On February 2, 2011, plaintiff Athena Hohenberg filed a complaint against Ferrero U.S.A. Inc. alleging that Ferrero untruthfully promoted its product – Nutella – as a healthful product. According to Hohenberg, advertising language such as “An example of a tasty yet balanced breakfast,” and television commercials depicting “happy children” led her to feed Nutella to her family, including a four-year-old child. Hohenberg made this complaint despite the fact that Nutella’s nutritional information and its ingredients are visibly and accurately listed on its packaging. Hohenberg does not deny this.
Click here to see my original post on this complaint.
New Development (Class Certified)
After a failed motion to dismiss the complaint, focus shifted to certification of the class. Plaintiff asked that the class be extended to all consumers of Nutella in the United States since January 2000. Judge Marilyn Huff certified the class, but she limited it to California consumers who purchased Nutella after August 2009.
This class certification seems to be an uncomfortable fit with the Supreme Court’s stricter class definition as outlined in last term’s Wal-Mart v. Dukes case. In Dukes, the Court ruled the class insufficiently similar because it could not be shown that female employees at different stores throughout the country, and at different levels of employment, universally suffered the same discrimination.
Judge Huff distinguishes this case by claiming that the case is “based on a common advertising campaign, and include common questions such as whether Ferrero’s advertising campaign misrepresented that Nutella® is healthier or more nutritious than it actually is, or makes a more significant contribution to a balanced breakfast than it actually does, including for children. Thus, Rule 23(a)(2)’s commonality requirement is satisfied.”
Judge Huff is perhaps correct that the Nutella advertising campaign is similar for each customer: there are a limited number of print and television advertisements for Nutella, and they share common characteristics. Almost all, if not all, customers will view a similar advertisement.
What Judge Huff fails to take into account, however, is that the individual’s reaction to the advertisement, and his future consumption choices, can differ greatly. This is the argument that Russell Jackson makes at Consumer Class Actions & Mass Torts and Mark Sanchez makes at Food Court:
One of the fundamental questions that remains unaddressed in the district court’s opinion is the obvious overbreadth of the class definition. … This, of course, sweeps into the class everyone, even those who used and enjoyed the product and would purchase it again and again. Like me. Or like plaintiff Hohenberg, who testified at her deposition that she ‘does not regret buying Nutella and continued using the spread after she learned about its sugar content.’ Slip op. at 8-9.” – Jackson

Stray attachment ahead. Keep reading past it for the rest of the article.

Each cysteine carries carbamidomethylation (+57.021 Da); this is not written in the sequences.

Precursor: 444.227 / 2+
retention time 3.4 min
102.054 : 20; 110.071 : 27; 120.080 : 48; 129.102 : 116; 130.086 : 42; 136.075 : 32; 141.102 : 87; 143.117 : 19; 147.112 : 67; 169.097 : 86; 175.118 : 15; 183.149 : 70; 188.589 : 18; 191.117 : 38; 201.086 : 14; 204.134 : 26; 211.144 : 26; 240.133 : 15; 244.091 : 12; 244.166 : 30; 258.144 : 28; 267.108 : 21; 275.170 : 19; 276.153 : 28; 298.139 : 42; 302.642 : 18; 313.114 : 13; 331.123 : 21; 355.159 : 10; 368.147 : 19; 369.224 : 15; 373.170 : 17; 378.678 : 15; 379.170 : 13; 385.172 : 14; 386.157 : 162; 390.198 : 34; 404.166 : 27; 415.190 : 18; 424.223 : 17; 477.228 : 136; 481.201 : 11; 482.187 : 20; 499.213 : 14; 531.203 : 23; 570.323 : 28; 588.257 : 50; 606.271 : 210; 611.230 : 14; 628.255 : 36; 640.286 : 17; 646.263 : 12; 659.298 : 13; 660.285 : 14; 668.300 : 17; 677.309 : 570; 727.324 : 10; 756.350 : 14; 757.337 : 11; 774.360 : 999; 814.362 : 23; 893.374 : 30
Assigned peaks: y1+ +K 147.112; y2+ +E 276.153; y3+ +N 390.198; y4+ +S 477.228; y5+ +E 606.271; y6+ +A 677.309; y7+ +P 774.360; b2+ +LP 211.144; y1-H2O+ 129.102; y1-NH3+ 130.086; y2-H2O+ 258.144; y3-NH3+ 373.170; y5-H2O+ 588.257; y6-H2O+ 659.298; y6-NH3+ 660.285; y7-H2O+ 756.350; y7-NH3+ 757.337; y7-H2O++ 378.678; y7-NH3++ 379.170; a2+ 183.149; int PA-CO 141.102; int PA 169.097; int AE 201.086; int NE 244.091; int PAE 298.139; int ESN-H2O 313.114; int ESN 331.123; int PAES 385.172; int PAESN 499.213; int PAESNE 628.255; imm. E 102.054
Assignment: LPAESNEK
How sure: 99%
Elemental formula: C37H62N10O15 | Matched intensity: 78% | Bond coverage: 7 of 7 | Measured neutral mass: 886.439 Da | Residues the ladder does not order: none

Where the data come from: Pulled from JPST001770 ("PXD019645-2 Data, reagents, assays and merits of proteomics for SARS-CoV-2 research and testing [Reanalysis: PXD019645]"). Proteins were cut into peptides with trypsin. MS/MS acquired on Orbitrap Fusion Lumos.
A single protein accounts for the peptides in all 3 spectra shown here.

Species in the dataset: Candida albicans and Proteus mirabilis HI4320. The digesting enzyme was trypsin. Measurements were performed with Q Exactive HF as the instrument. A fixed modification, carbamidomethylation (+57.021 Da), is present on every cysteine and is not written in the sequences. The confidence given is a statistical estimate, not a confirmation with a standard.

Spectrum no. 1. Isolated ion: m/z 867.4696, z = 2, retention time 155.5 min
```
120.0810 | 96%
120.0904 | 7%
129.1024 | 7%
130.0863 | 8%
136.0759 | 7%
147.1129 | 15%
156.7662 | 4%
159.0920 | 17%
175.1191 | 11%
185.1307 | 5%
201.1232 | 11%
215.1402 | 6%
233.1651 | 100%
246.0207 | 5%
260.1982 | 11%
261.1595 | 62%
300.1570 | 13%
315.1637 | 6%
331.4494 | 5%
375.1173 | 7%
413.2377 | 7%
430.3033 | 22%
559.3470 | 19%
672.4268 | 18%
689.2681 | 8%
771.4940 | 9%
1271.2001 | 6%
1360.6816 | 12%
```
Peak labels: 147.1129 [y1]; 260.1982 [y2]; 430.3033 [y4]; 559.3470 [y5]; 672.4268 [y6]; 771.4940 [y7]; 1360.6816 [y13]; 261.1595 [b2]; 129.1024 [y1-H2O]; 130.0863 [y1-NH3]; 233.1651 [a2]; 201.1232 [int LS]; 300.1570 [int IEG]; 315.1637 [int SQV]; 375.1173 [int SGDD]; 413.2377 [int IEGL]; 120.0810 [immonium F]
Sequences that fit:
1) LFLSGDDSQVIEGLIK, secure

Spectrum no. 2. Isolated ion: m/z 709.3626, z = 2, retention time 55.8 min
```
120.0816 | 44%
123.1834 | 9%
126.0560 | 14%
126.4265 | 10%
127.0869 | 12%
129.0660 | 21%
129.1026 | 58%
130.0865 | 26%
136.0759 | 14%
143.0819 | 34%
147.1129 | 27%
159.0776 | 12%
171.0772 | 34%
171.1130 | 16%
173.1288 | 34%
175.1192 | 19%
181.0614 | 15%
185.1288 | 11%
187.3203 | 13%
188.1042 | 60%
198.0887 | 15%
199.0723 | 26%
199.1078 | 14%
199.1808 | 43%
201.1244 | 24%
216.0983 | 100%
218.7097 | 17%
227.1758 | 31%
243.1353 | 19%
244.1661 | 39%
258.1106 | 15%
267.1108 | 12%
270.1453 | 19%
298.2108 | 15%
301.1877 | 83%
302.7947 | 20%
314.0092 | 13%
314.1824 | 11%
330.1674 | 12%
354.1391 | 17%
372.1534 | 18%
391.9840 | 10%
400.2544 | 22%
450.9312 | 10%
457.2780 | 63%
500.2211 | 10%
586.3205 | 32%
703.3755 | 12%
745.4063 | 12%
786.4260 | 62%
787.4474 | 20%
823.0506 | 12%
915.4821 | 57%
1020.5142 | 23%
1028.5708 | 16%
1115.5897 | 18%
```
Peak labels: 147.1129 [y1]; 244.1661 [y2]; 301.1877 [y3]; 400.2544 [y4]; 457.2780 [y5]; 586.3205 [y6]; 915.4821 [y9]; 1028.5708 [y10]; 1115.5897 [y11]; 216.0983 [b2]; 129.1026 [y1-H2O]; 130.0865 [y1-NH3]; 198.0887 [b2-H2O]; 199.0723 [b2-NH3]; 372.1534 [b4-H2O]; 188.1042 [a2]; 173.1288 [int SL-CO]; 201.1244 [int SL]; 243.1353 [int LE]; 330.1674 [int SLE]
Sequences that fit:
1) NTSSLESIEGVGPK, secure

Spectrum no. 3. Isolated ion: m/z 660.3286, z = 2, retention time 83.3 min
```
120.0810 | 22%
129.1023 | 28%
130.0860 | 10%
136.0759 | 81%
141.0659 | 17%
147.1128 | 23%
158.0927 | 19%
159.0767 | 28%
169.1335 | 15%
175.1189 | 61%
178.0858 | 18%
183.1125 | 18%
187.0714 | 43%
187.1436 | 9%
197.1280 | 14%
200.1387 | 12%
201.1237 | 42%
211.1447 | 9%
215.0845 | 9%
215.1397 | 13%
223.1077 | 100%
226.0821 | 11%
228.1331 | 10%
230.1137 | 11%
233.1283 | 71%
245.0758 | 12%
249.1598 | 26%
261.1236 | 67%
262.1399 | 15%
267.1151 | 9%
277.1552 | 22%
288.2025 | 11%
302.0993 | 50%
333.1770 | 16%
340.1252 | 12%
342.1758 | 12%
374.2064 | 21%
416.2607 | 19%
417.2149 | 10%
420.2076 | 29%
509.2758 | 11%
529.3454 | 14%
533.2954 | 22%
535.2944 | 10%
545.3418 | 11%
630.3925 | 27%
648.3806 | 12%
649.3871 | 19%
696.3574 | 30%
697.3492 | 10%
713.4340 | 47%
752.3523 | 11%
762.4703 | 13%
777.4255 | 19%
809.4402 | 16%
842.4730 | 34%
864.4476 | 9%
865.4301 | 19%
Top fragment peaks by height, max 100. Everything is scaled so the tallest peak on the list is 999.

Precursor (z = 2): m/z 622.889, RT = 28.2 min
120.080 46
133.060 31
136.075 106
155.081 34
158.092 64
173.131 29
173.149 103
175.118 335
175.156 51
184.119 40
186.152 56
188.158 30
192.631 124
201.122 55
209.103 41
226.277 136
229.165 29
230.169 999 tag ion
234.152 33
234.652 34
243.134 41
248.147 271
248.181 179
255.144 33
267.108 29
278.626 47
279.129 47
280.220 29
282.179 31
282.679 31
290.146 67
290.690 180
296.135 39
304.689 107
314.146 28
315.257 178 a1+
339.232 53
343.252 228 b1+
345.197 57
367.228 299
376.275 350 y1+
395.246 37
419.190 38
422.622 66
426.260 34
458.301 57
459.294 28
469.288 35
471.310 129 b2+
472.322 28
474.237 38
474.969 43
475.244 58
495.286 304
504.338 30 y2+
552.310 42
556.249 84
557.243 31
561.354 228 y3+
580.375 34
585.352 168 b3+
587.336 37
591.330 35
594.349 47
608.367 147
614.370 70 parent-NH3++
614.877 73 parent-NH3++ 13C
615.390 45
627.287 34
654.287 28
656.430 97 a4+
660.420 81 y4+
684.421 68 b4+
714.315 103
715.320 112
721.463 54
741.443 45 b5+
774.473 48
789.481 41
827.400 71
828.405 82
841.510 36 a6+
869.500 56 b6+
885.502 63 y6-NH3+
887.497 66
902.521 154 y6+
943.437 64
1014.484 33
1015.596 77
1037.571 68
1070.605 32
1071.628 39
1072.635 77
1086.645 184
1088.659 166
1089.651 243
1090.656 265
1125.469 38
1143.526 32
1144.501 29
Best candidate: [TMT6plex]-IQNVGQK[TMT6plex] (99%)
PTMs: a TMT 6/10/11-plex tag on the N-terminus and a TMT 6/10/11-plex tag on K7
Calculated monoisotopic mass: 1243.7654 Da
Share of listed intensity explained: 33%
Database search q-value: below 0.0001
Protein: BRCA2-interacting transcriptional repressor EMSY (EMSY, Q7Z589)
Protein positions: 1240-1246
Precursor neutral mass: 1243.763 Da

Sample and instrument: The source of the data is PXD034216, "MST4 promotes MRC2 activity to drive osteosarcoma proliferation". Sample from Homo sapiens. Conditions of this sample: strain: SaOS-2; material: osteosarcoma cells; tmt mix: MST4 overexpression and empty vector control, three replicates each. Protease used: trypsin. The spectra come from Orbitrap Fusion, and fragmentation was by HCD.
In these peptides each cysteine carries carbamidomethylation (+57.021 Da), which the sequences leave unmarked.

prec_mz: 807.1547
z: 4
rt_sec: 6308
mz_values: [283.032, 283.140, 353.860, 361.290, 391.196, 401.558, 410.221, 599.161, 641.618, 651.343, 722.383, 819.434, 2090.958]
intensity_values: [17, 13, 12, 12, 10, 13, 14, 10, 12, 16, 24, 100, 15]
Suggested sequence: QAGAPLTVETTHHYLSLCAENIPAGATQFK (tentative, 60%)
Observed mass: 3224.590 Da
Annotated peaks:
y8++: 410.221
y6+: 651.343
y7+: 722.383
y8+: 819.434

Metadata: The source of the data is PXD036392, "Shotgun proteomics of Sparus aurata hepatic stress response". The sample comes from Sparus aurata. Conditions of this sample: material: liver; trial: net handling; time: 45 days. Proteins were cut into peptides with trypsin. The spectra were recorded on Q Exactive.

The Supreme Court in Dukes sought to limit class actions to cases through a strict analysis of commonality. The district court instead loosely finds commonality based on the defendant’s advertising. It ignores, and leaves unanswered a fundamental question, what happens if a consumer didn’t feel mislead or would still buy Nutella?” – Sanchez
In addition to these questions, others have raised the question: “How is the court supposed to redress the grievances?” This is a critical part of a class action suit – providing recompense to the injured parties instead of just the plaintiff’s attorneys. Millions of Californians have bought consumed Nutella – how is the Court going to track down each of these allegedly injured people?
I’ll end this update the way Jackson started his: “I like Nutella. I like peanut butter better … But sometimes I like to switch it up with Nutella.”
But I also know that pieces of toast slathered with Nutella aren’t exactly carrot sticks. And so do all of my friends. If I met somebody who didn’t know (like meeting a purple unicorn?), I would suggest that he simply rotate the Nutella package 180 degrees and find ALL of the nutritional information – fat and sugar content included – which makes quite clear that Nutella isn’t a “health food.”
And this raises the issue of justifiable reliance: “To bring a private cause of action under the [Consumer Protection Law], a plaintiff must show that he justifiably relied on the defendant’s wrongful conduct or representation and that he suffered harm as a result of that reliance” (quoting Hunt v. US Tobacco Co., from Kennerly).
Unfortunately for Ferrero, as Kennerly points out, “California … has a lot of exceptions to the rule [of justifiable reliance], including an exception that presumes consumers rely, to some extent, on written advertising. Hence the Nutella suit being brought in California first.”
This means Ferrero could get hit with a big penalty (or settlement) for “deceiving” consumers despite the fact that all Nutella packages have their full nutritional facts conspicuously displayed. Deceptive and conspicuous…an odd combination, and seemingly a bit of a stretch of the imagination.